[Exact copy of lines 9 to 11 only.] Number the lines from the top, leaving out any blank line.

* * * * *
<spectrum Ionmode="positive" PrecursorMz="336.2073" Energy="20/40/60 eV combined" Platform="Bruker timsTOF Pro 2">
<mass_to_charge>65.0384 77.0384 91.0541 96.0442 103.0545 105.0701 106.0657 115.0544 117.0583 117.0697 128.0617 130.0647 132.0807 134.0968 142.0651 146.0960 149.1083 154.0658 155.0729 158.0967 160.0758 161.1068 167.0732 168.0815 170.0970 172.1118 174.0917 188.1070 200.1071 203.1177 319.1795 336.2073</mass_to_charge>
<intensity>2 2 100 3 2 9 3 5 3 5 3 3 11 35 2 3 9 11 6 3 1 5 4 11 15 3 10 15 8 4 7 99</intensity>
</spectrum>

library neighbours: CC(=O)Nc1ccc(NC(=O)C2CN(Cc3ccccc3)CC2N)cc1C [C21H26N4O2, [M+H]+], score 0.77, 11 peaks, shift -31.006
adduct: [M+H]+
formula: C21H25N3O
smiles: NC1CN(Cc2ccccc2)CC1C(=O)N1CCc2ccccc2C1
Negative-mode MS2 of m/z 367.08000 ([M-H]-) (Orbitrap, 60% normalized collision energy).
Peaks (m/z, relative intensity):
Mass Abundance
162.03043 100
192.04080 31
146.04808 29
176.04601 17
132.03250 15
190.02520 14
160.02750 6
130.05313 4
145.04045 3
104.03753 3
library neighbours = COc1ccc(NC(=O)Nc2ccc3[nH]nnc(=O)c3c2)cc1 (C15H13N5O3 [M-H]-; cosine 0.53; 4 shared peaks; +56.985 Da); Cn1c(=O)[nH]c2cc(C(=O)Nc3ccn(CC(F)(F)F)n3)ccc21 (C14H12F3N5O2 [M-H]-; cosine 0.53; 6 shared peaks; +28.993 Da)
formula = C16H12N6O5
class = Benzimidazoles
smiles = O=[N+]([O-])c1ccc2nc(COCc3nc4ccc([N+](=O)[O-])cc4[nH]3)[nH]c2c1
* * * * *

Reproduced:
Negative-mode MS2 of m/z 367.08000 ([M-H]-) (Orbitrap, 60% normalized collision energy).
Peaks (m/z, relative intensity):
Mass Abundance